They added to their ranks after a tour with New Jersey thrash metal legends Overkill, when they recruited Fritha Jenkins to perform keyboard and violin duties and released their acclaimed sophomore record, "A Burnt Offering of the Bone Idol," the next year, in what was to be the first of several album titles involving what appears to be Walkyier’s love of puns, something brought up again on the third album, "Jonah’s Ark," on which they had replaced Jenkins with Cath Howell. Their next album was to be entitled, "Prince of the Poverty Line," which according to some members is their biggest selling album to date and is loosely a concept album, dealing with a decaying Britain left after the Thatcherite reign. Special editions of the album included a number of tracks from the groups, "Tracks From the Wilderness" EP, including a faithful but unique cover of "Emerald" by Thin Lizzy. Skyclad soon faced difficulties in keeping a stable lineup. After replacing Howell with Georgina Biddle for their fifth album, "The Silent Whales of Lunar Sea," both Pugh and Baxter decided to leave the group, though the band were still able to support Black Sabbath on their 1995 "Forbidden" tour, albeit as a last minute replacement for Tiamat, as well as releasing another album that year named, "Irrational Anthems." More...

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Sunday Old School: Whiplash

Back in the mid-eighties, I first stumbled upon New Jersey trio Whiplash when I worked at Roadrunner Records. The Passaic thrash band had just unleashed its 1985 debut "Power and Pain" and was doing the interview circuit. I called the band, asking if they could do a 15 second radio ID for my station. A week later, I received a tape from the band to convert to audio cart, which went like this: "This is Tony from Whiplash....and this is Tony from Whiplash...and this is Tony from Whiplash...and you're tuned to 88.7 FM."

That's right, all three of them were named Tony. This tale of three Tonys began in the early eighties in the tri-state area. Tony Bono, Tony Portaro and Tony J. Scaglione got together and released a series of four demos, channeling that New York sound into thrash. While the three were fans of Bay area thrash from the left-coast, they were also a product of their roots and went for that immediate, pulverizing sound that was so prevalent in their surroundings. The scene was in its zenith, and these guys put that metropolitan sound front and center - along with such bands as Ludichri$t, Crumbsuckers, Rest In Pieces and others. More...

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Sunday Old School: Queensryche

Given the recent headlines about Bellevue, Washington natives, Queensryche, along with Sunday Old School’s promise last month to cover more progressive bands, it seemed inevitable that the band in question would soon be appearing in our Sunday column. Queensryche began life in 1981, originally using the moniker, The Mob, formed by two members of a heavy metal covers band named Cross + Fire. The duo (guitarist Michael Wilton and drummer Scott Rockenfield) soon added to their ranks by recruiting bassist Eddie Jackson, and a second guitarist, Chris DeGarmo. Initially they had trouble finding a vocalist, but the group was able to convince singer Geoff Tate, who fronted another band named Babylon, to perform with them at a local rock festival. Tate refused to commit to the band at first, citing a lack of interest in performing heavy metal, though he was soon coaxed back to The Mob to record vocals for their demo tape, but returned to his current band at the time, Myth, soon after. The Mob soon changed their name at the urging of their manager, taking the tag, Queensryche from a song on their demo tape, which by now had been circulating worldwide and received massively positive feedback from such publications as Kerrang!, which proved to be enough to finally convince Tate to join the group on a full time basis.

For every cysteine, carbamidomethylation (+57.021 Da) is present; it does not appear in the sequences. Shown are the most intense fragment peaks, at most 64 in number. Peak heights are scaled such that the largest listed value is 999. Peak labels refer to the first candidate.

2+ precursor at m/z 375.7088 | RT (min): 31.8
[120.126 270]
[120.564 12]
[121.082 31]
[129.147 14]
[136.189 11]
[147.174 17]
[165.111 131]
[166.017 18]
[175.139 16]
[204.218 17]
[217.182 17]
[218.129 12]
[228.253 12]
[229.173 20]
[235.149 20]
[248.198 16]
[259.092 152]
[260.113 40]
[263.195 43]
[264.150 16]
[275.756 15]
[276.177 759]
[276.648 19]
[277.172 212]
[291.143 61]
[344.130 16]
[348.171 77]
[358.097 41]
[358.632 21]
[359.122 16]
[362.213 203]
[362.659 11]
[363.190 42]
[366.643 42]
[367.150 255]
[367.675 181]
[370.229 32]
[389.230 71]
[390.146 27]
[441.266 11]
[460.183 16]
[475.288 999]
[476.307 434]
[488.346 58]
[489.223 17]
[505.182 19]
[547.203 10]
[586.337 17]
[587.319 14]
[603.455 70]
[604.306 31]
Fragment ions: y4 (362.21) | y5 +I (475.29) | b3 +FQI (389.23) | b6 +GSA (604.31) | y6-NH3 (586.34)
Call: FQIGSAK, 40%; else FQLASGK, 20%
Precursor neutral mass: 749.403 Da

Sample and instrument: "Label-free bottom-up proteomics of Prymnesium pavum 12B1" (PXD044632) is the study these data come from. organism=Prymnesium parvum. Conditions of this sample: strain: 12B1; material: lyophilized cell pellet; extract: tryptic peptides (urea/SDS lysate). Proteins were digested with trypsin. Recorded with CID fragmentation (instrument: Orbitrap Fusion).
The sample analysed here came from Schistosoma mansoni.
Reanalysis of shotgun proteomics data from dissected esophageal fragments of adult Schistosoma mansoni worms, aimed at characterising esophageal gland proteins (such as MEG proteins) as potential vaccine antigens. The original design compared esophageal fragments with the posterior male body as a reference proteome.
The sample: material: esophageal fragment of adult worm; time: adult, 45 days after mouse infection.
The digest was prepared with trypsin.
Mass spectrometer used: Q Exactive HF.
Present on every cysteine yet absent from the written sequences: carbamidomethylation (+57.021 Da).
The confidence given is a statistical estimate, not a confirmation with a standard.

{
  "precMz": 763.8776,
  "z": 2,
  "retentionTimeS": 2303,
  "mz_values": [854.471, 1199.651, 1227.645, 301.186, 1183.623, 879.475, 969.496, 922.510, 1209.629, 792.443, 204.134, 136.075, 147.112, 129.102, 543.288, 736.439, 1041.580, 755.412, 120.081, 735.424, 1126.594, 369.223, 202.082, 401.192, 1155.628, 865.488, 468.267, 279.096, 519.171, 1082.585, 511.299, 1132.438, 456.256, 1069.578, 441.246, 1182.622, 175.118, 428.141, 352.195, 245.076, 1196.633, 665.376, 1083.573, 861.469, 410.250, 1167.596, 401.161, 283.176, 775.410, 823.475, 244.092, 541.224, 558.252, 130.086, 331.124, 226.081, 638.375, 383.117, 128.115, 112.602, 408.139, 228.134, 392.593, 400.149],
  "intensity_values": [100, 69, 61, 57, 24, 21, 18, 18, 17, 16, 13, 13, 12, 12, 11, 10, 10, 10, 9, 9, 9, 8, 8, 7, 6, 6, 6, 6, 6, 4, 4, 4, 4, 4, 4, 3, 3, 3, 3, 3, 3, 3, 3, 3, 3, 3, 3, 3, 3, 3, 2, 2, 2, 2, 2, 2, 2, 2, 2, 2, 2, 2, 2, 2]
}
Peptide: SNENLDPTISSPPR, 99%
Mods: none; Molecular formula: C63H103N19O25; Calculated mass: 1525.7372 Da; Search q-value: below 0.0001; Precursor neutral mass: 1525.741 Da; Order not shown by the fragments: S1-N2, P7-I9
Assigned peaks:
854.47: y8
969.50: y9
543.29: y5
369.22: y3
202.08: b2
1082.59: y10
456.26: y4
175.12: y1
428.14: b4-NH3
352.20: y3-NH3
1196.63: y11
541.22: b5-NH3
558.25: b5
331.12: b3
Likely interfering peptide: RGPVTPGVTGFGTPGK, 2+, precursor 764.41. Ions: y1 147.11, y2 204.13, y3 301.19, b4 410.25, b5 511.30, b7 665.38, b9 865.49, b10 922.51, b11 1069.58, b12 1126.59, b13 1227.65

The reception to their demo led to Queensryche signing a major label deal with EMI Records, immediately finding chart success when their self-titled debut EP (a re-release of their demo) entered the Billboard Charts at number 81. After performing their first tour together, the band flew to London to begin work on their first full length album, which hit the shelves in September 1984 under the mysterious title, "The Warning." The album climbed twenty places higher than their EP and found success overseas, particularly the song, "Take Hold Of The Flame" which was a hit in Japan. In addition to this commercial success, Queensryche were hired to support Kiss on their Animalize tour and soon released their second album, "Rage For Order," a more glam orientated affair than their previous work and laden with keyboards, but continued their commercial success, hitting the charts in the United Kingdom, Sweden, Germany and the Netherlands, as well as reaching number 47 on the Billboard Charts. More...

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Sunday Old School: Britny Fox

Can a “trashy Victorian glam” look and one big video hit lead the way to sell more than one million copies of an album? If it’s the late eighties, the name of the band is Britny Fox, and that hit is “Girlschool”, the answer is YES.

Britny Fox formed in 1985 in Philadelphia. The band was originally fronted by lead vocalist and rhythm guitarist "Dizzy" Dean Davidson. The band also featured Billy Childs on bass, former Cinderella guitarist Michael Kelly Smith on lead guitar and former Cinderella drummer Tony Destra on drums. Soon after securing a major recording contract (via their Cinderella connections) Tony Destra was killed in a car accident. Facing a tour, the band recruited drummer, John Diteodoro.

The band released a demo in 1986 titled “In America”, which drummer Tony Destra played on, and a demo in 1987 titled “Rock Is Gonna Fight”, which drummer Adam West played on. The band's self-titled debut album, released in 1988, was one of the most successful premieres, selling more than one million copies. They also won Metal Edge Magazine's 1988 Reader's Choice Award for Best New Band. Much of the success was due to the track titled “Girlschool” and the all-important video that received much air time on MTV. The loyal followers of this band are quick to point out the album as a whole made Britny Fox successful, and that may be true. But there is no denying what kick started their success. More...